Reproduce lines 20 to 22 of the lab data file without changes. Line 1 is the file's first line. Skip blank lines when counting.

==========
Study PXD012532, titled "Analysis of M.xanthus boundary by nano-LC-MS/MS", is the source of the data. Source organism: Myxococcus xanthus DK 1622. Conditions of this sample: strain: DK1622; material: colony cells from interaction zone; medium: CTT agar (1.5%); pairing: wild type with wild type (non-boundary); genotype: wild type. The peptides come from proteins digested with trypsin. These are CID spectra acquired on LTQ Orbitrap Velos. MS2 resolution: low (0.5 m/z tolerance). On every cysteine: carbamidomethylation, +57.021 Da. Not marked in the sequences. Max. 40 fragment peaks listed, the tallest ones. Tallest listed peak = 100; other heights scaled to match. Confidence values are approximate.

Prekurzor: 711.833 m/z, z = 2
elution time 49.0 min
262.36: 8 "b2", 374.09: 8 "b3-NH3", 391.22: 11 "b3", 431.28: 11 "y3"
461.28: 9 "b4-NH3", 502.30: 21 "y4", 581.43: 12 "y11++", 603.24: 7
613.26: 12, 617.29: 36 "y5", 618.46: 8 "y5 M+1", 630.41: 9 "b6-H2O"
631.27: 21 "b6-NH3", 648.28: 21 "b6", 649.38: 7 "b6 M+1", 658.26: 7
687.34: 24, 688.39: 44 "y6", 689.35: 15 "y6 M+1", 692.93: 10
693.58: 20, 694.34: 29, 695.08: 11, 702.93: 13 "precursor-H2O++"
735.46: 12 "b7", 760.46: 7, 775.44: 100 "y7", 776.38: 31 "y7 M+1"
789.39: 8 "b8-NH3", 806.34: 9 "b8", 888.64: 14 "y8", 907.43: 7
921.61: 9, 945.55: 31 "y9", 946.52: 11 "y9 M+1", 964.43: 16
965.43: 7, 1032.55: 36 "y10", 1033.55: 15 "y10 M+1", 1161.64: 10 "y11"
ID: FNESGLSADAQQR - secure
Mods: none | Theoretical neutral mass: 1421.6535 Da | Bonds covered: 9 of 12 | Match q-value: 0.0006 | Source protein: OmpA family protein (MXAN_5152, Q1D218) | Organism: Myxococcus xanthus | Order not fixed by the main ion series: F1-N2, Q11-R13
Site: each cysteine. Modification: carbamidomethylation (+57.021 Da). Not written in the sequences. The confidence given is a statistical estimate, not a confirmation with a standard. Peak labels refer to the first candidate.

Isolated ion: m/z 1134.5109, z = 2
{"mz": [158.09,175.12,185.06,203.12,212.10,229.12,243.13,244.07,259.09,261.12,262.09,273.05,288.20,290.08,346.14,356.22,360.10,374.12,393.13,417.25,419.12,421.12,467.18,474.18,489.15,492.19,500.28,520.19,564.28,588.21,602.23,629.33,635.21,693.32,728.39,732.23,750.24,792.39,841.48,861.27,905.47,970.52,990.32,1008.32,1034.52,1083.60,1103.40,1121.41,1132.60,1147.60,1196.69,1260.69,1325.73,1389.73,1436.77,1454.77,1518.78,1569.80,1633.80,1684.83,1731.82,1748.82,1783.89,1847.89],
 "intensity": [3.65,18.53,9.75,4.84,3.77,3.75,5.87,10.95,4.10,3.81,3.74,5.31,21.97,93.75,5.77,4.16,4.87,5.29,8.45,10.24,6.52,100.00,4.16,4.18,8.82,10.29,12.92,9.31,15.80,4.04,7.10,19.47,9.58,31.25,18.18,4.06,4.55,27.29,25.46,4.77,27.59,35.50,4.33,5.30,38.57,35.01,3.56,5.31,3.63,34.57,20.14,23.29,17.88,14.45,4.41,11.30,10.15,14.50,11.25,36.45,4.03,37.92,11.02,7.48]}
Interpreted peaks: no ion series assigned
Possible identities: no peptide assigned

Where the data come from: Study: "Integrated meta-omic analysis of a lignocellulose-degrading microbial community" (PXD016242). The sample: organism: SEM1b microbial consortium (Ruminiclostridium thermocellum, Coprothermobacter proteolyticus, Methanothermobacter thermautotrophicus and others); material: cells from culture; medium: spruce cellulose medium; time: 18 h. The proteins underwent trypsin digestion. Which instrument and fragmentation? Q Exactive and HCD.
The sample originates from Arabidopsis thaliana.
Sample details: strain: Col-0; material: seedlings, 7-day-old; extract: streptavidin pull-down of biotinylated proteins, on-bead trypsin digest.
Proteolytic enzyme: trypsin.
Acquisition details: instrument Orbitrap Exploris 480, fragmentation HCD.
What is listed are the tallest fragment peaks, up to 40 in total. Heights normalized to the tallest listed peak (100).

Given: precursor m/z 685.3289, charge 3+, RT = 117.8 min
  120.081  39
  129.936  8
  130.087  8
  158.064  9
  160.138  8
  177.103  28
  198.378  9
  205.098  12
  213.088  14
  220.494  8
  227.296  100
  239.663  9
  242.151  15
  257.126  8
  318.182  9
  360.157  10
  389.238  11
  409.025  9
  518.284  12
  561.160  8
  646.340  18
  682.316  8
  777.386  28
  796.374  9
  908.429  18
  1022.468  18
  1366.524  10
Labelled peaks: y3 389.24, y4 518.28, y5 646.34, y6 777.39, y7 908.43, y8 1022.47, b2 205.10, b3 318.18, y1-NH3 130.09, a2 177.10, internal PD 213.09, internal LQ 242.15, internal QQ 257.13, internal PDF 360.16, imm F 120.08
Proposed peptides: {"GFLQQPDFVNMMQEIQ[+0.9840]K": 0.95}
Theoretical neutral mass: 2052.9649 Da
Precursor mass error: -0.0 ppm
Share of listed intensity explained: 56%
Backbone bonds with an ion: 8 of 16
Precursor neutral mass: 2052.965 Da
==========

Interpreted peaks: no ion series assigned
Possible identities: no peptide assigned

Where the data come from: Study: "Integrated meta-omic analysis of a lignocellulose-degrading microbial community" (PXD016242). The sample: organism: SEM1b microbial consortium (Ruminiclostridium thermocellum, Coprothermobacter proteolyticus, Methanothermobacter thermautotrophicus and others); material: cells from culture; medium: spruce cellulose medium; time: 18 h. The proteins underwent trypsin digestion. Which instrument and fragmentation? Q Exactive and HCD.